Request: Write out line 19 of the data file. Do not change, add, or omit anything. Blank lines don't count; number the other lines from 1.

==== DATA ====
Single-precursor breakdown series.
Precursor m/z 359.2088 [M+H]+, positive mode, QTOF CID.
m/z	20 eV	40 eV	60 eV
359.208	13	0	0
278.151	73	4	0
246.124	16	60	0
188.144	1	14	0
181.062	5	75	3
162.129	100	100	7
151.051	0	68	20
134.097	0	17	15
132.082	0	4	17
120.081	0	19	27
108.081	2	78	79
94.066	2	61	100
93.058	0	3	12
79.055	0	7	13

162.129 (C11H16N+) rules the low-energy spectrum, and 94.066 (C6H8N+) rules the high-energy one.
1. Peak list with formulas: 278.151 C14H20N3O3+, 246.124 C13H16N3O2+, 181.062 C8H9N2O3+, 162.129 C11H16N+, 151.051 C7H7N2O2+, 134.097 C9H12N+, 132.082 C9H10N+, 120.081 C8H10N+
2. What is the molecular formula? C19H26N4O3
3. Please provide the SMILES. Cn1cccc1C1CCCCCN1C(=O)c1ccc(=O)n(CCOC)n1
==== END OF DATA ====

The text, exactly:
1. Peak list with formulas: 278.151 C14H20N3O3+, 246.124 C13H16N3O2+, 181.062 C8H9N2O3+, 162.129 C11H16N+, 151.051 C7H7N2O2+, 134.097 C9H12N+, 132.082 C9H10N+, 120.081 C8H10N+